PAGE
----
By Emma McNamee
As election day draws closer, senate races heat up across the nation. With 35 seats on the ballot for this election cycle, the question of whether Republicans will be able to hold onto the Senate majority is a pressing one as many races remain competitive. Below is a breakdown of the states still too close to call, and which competitive states are leaning where.
In Arizona, 2019 Senate appointee and Republican incumbent Martha McSally currently trails Democratic challenger Mark Kelley anywhere from six to 11 points, according to most recent polls. The race has also made headlines recently for its unprecedented pulling-in of campaign funds, reaching a record-breaking 133.7 million from both sides.
One state over, in Colorado, Democratic challenger and popular former governor, John Hickenlooper, continues a 14-point lead against the sitting Republican Senator, Cory Gardner. Despite multiple stumbles from the Hickenlooper campaign, including a story about violating state ethics laws while governor, Hickenlooper’s chances look promising in a state whose electorate appears to be moving towards the left.
Doug Jones’ hold on his narrowly won 2017 seat as a Democrat in Alabama has been a big question in this election. Internal polling from the campaign of Republican challenger Tommy Tuberville has Jones trailing by as much as 15 points, though a prior October poll gave Jones a single point lead. Either way, Jones has a tough race ahead.
Until recently, the Alaska senate race was thought to be in the bag for Republican incumbent Dan Sullivan. However, the breaking of a story concerning the Senator’s ties to a controversial mining project, Pebble Mine, has caused a surge in support for the independent challenger Al Gross. Recent polls flip-flop on who truly holds the lead in Alaska now, but an October 15th poll from Siena College still has Sullivan with an eight-point lead.
Senator Mitch McConnell has seen a far tougher opponent than expected out of Democratic challenger Amy McGrath in the race for Kentucky’s Senate seat, though the current Majority Leader maintains a seven-point lead in the most recent state polls, updated last month. However, McGrath isn’t out of the race yet and continues to raise finances and net endorsements, including the support of one of Kentucky’s largest newspapers.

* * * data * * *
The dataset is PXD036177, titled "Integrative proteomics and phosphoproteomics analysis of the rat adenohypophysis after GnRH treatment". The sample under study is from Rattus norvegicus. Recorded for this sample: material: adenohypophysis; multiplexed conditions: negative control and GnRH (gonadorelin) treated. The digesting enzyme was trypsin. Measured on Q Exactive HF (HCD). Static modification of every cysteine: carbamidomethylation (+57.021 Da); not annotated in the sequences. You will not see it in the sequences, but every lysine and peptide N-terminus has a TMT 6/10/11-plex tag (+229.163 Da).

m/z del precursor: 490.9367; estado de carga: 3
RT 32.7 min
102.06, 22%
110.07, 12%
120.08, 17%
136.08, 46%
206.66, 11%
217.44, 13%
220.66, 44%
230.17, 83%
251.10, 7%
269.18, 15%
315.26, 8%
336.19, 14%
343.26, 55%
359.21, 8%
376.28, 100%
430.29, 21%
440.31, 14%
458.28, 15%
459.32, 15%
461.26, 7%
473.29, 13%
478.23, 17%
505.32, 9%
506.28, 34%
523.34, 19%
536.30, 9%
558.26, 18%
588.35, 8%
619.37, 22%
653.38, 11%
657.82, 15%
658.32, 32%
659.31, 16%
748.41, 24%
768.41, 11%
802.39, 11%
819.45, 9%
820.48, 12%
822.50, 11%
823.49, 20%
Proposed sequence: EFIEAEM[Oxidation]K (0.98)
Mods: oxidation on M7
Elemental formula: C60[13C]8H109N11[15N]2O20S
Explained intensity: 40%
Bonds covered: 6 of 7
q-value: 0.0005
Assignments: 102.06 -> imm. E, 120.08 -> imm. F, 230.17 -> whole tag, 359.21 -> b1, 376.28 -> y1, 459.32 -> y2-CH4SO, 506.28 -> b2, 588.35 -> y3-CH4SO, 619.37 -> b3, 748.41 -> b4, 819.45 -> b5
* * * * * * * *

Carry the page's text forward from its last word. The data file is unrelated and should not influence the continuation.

Seeing a deep-red state like Texas be considered competitive is a development from only the most recent election years. In the 2020 election, Republican senator John Cornyn faces Democrat MJ Hegar in what Vox calls the three-term incumbent’s “first real challenge.” While Cornyn remains the frontrunner, his lead lies anywhere from one to nine points, according to polls from the month of October.
Toss up Elections:
Georgia is the only state to have both Senate seats up for re-election, due to Republican Johnny Isakson’s 2019 resignation from his position as senator. After Isakson’s resignation, Kelly Loeffler (R) was appointed to his seat and she is a frontrunner in a 21-candidate-involved special election race. Other promising candidates are Doug Collins (R) and Raphael Warnock (D), who is currently polling ahead of his Republican opposition. In a similarly tight race, incumbent David Perdue is facing democrat Jon Ossoff, and polls continue to see the two change leads.
Polls for the month of October show Theresa Greenfield taking a tentative lead over Republican Senator Joni Ernst in the Iowa race. However, Ernst’s recent debate stumble on the topic of soybeans could widen that gap going forward. Ernst has often campaigned off her ‘home-grown’ roots in farming and in a race as tight as this can’t afford to lose any advantages.
With four-term Kansas Senator Pat Roberts announcing his retirement in 2019, only one thing about this race is certain: the next Senator from Kansas will have a long history in the republican party. Former GOP member Barbra Bollier split from the party two years ago and has entered the race as a Democrat against Republican Roger Marshall. The numbers have been competitive, with Bollier taking a slight lead in the latest polling.
Susan Collins, a Republican Senator for Maine made headlines after the death of Supreme Court Justice Ruth Bader Ginsburg for opposing nomination hearings but in the polls, she still trails after Democrat Sara Gideon. While Gideon’s lead is consistent, it is marginal and ranges from one to eight points. With those numbers, Collins is still very much a player in this race.
According to the latest Michigan polls, there is no clear frontrunner in this Senate race. One of the few vulnerable Democratic senate seats, Gary Peters has struggled to gain traction against Republican challenger John James. While Peters maintains a shallow and at times inconsistent lead in the polls, this race will certainly be one to watch as both candidates seemingly vie for votes from the opposition’s base.
This Senate election has become the most expensive in Montana’s history. Going back months, current Senator Steve Daines (R) and Democrat Steve Bullock have continued to flip leads, though the most recent rolls from October show Bullock pulling ahead with a narrow but consistent edge.
Despite the recent bombshell of Cal Cunningham’s extramarital relationship, the Democratic challenger’s numbers do not appear to have taken a hit in the race against incumbent Thom Tillis. In fact, Cunningham’s numbers continue to show a marginal but consistent lead as election day grows closer.
The South Carolina race has the potential to be one of the greatest upsets of this election, should Jaime Harrison manage to oust prominent Republican Lindsey Graham from the Senate. Harrison has gained tremendous support from big-name Democrats, including former President Barack Obama who recently filmed an ad demonstrating his support. However, polls continue to show the two candidates neck and neck, with no clear lead for either.